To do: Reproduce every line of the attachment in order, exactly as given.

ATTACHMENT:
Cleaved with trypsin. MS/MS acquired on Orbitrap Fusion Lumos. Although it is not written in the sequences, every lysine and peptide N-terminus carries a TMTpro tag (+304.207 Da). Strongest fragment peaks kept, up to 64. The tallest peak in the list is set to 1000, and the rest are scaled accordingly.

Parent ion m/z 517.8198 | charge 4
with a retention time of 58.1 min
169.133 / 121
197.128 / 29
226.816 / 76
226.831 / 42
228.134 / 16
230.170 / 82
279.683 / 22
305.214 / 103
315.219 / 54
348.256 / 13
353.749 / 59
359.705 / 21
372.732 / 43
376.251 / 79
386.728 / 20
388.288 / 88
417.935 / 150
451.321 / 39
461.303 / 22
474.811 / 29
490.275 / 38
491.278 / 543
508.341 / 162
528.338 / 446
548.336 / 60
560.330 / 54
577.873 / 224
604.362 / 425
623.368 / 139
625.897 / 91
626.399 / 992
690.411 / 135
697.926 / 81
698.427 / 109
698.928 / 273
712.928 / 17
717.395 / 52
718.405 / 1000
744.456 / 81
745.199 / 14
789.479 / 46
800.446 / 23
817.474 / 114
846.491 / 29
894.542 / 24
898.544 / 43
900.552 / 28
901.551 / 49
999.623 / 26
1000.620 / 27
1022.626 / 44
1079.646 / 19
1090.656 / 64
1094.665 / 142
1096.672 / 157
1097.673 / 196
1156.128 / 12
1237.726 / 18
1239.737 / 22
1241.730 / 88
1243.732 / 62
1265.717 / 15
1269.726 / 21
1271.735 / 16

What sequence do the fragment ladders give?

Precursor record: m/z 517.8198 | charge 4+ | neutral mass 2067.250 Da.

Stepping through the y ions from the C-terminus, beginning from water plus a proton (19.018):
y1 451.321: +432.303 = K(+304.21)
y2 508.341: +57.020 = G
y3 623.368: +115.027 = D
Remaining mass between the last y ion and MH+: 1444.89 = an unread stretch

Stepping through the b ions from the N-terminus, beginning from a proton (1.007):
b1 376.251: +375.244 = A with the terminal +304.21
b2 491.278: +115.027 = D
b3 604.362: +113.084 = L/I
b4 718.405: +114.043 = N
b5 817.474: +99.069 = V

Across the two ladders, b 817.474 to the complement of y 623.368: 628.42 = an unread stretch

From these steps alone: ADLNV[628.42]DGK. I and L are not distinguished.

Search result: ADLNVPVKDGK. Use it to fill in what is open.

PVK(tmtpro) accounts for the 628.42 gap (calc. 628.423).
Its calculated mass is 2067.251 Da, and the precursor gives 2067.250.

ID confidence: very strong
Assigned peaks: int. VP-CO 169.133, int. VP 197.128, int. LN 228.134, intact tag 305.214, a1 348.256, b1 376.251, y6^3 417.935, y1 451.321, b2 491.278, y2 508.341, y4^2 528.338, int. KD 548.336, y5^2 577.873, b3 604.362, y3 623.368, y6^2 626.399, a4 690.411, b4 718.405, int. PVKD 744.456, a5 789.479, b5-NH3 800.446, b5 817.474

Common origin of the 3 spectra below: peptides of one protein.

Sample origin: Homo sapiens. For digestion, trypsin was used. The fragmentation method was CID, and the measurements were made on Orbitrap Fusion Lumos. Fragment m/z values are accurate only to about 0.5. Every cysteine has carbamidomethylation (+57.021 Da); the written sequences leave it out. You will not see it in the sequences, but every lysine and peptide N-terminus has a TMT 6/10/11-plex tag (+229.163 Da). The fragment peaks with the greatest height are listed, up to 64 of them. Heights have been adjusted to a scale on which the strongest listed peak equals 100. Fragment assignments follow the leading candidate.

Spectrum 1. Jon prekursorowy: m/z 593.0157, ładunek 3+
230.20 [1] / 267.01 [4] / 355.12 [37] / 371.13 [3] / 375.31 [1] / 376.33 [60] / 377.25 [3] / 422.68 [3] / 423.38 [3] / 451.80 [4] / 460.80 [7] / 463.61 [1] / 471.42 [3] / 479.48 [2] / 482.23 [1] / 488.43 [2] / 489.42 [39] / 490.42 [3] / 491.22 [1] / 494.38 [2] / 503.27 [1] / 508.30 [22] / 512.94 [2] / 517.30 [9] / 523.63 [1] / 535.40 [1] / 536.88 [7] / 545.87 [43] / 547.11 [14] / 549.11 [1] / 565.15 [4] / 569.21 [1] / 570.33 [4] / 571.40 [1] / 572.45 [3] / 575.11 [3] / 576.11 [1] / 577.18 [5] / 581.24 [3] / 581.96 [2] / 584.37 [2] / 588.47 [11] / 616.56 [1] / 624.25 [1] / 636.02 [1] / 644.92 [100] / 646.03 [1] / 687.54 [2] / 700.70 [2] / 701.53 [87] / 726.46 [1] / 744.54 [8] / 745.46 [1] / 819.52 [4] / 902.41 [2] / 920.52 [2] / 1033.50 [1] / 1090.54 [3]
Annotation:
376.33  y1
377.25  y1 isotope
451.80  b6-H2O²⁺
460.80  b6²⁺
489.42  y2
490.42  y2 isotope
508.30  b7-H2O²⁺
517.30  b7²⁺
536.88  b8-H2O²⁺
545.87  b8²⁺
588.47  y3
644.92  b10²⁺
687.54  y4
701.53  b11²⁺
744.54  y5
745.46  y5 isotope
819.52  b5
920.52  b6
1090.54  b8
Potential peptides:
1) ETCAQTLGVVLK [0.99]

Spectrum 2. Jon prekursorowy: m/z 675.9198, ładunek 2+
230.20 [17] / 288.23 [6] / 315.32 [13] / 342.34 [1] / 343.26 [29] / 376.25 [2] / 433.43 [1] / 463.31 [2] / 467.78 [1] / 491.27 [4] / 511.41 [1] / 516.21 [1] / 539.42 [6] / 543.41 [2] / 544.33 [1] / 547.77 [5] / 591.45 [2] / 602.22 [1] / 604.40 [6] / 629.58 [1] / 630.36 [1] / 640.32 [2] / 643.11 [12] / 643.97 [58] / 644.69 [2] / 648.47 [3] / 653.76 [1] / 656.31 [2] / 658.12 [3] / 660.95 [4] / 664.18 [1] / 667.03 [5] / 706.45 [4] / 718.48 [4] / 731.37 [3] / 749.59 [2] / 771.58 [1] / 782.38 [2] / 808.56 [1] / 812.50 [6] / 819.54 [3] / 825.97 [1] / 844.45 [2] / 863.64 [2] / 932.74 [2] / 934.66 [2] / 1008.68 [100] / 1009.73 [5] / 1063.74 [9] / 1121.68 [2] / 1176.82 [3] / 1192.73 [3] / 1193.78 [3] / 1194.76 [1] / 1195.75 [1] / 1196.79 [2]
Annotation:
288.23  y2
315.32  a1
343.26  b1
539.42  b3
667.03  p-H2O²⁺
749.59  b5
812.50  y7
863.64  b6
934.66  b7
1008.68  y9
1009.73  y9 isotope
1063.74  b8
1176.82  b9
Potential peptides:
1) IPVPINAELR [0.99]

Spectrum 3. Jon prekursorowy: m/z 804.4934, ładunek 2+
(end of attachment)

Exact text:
Cleaved with trypsin. MS/MS acquired on Orbitrap Fusion Lumos. Although it is not written in the sequences, every lysine and peptide N-terminus carries a TMTpro tag (+304.207 Da). Strongest fragment peaks kept, up to 64. The tallest peak in the list is set to 1000, and the rest are scaled accordingly.

Parent ion m/z 517.8198 | charge 4
with a retention time of 58.1 min
169.133 / 121
197.128 / 29
226.816 / 76
226.831 / 42
228.134 / 16
230.170 / 82
279.683 / 22
305.214 / 103
315.219 / 54
348.256 / 13
353.749 / 59
359.705 / 21
372.732 / 43
376.251 / 79
386.728 / 20
388.288 / 88
417.935 / 150
451.321 / 39
461.303 / 22
474.811 / 29
490.275 / 38
491.278 / 543
508.341 / 162
528.338 / 446
548.336 / 60
560.330 / 54
577.873 / 224
604.362 / 425
623.368 / 139
625.897 / 91
626.399 / 992
690.411 / 135
697.926 / 81
698.427 / 109
698.928 / 273
712.928 / 17
717.395 / 52
718.405 / 1000
744.456 / 81
745.199 / 14
789.479 / 46
800.446 / 23
817.474 / 114
846.491 / 29
894.542 / 24
898.544 / 43
900.552 / 28
901.551 / 49
999.623 / 26
1000.620 / 27
1022.626 / 44
1079.646 / 19
1090.656 / 64
1094.665 / 142
1096.672 / 157
1097.673 / 196
1156.128 / 12
1237.726 / 18
1239.737 / 22
1241.730 / 88
1243.732 / 62
1265.717 / 15
1269.726 / 21
1271.735 / 16

What sequence do the fragment ladders give?

Precursor record: m/z 517.8198 | charge 4+ | neutral mass 2067.250 Da.

Stepping through the y ions from the C-terminus, beginning from water plus a proton (19.018):
y1 451.321: +432.303 = K(+304.21)
y2 508.341: +57.020 = G
y3 623.368: +115.027 = D
Remaining mass between the last y ion and MH+: 1444.89 = an unread stretch

Stepping through the b ions from the N-terminus, beginning from a proton (1.007):
b1 376.251: +375.244 = A with the terminal +304.21
b2 491.278: +115.027 = D
b3 604.362: +113.084 = L/I
b4 718.405: +114.043 = N
b5 817.474: +99.069 = V

Across the two ladders, b 817.474 to the complement of y 623.368: 628.42 = an unread stretch

From these steps alone: ADLNV[628.42]DGK. I and L are not distinguished.

Search result: ADLNVPVKDGK. Use it to fill in what is open.

PVK(tmtpro) accounts for the 628.42 gap (calc. 628.423).
Its calculated mass is 2067.251 Da, and the precursor gives 2067.250.

ID confidence: very strong
Assigned peaks: int. VP-CO 169.133, int. VP 197.128, int. LN 228.134, intact tag 305.214, a1 348.256, b1 376.251, y6^3 417.935, y1 451.321, b2 491.278, y2 508.341, y4^2 528.338, int. KD 548.336, y5^2 577.873, b3 604.362, y3 623.368, y6^2 626.399, a4 690.411, b4 718.405, int. PVKD 744.456, a5 789.479, b5-NH3 800.446, b5 817.474

Common origin of the 3 spectra below: peptides of one protein.

Sample origin: Homo sapiens. For digestion, trypsin was used. The fragmentation method was CID, and the measurements were made on Orbitrap Fusion Lumos. Fragment m/z values are accurate only to about 0.5. Every cysteine has carbamidomethylation (+57.021 Da); the written sequences leave it out. You will not see it in the sequences, but every lysine and peptide N-terminus has a TMT 6/10/11-plex tag (+229.163 Da). The fragment peaks with the greatest height are listed, up to 64 of them. Heights have been adjusted to a scale on which the strongest listed peak equals 100. Fragment assignments follow the leading candidate.

Spectrum 1. Jon prekursorowy: m/z 593.0157, ładunek 3+
230.20 [1] / 267.01 [4] / 355.12 [37] / 371.13 [3] / 375.31 [1] / 376.33 [60] / 377.25 [3] / 422.68 [3] / 423.38 [3] / 451.80 [4] / 460.80 [7] / 463.61 [1] / 471.42 [3] / 479.48 [2] / 482.23 [1] / 488.43 [2] / 489.42 [39] / 490.42 [3] / 491.22 [1] / 494.38 [2] / 503.27 [1] / 508.30 [22] / 512.94 [2] / 517.30 [9] / 523.63 [1] / 535.40 [1] / 536.88 [7] / 545.87 [43] / 547.11 [14] / 549.11 [1] / 565.15 [4] / 569.21 [1] / 570.33 [4] / 571.40 [1] / 572.45 [3] / 575.11 [3] / 576.11 [1] / 577.18 [5] / 581.24 [3] / 581.96 [2] / 584.37 [2] / 588.47 [11] / 616.56 [1] / 624.25 [1] / 636.02 [1] / 644.92 [100] / 646.03 [1] / 687.54 [2] / 700.70 [2] / 701.53 [87] / 726.46 [1] / 744.54 [8] / 745.46 [1] / 819.52 [4] / 902.41 [2] / 920.52 [2] / 1033.50 [1] / 1090.54 [3]
Annotation:
376.33  y1
377.25  y1 isotope
451.80  b6-H2O²⁺
460.80  b6²⁺
489.42  y2
490.42  y2 isotope
508.30  b7-H2O²⁺
517.30  b7²⁺
536.88  b8-H2O²⁺
545.87  b8²⁺
588.47  y3
644.92  b10²⁺
687.54  y4
701.53  b11²⁺
744.54  y5
745.46  y5 isotope
819.52  b5
920.52  b6
1090.54  b8
Potential peptides:
1) ETCAQTLGVVLK [0.99]

Spectrum 2. Jon prekursorowy: m/z 675.9198, ładunek 2+
230.20 [17] / 288.23 [6] / 315.32 [13] / 342.34 [1] / 343.26 [29] / 376.25 [2] / 433.43 [1] / 463.31 [2] / 467.78 [1] / 491.27 [4] / 511.41 [1] / 516.21 [1] / 539.42 [6] / 543.41 [2] / 544.33 [1] / 547.77 [5] / 591.45 [2] / 602.22 [1] / 604.40 [6] / 629.58 [1] / 630.36 [1] / 640.32 [2] / 643.11 [12] / 643.97 [58] / 644.69 [2] / 648.47 [3] / 653.76 [1] / 656.31 [2] / 658.12 [3] / 660.95 [4] / 664.18 [1] / 667.03 [5] / 706.45 [4] / 718.48 [4] / 731.37 [3] / 749.59 [2] / 771.58 [1] / 782.38 [2] / 808.56 [1] / 812.50 [6] / 819.54 [3] / 825.97 [1] / 844.45 [2] / 863.64 [2] / 932.74 [2] / 934.66 [2] / 1008.68 [100] / 1009.73 [5] / 1063.74 [9] / 1121.68 [2] / 1176.82 [3] / 1192.73 [3] / 1193.78 [3] / 1194.76 [1] / 1195.75 [1] / 1196.79 [2]
Annotation:
288.23  y2
315.32  a1
343.26  b1
539.42  b3
667.03  p-H2O²⁺
749.59  b5
812.50  y7
863.64  b6
934.66  b7
1008.68  y9
1009.73  y9 isotope
1063.74  b8
1176.82  b9
Potential peptides:
1) IPVPINAELR [0.99]

Spectrum 3. Jon prekursorowy: m/z 804.4934, ładunek 2+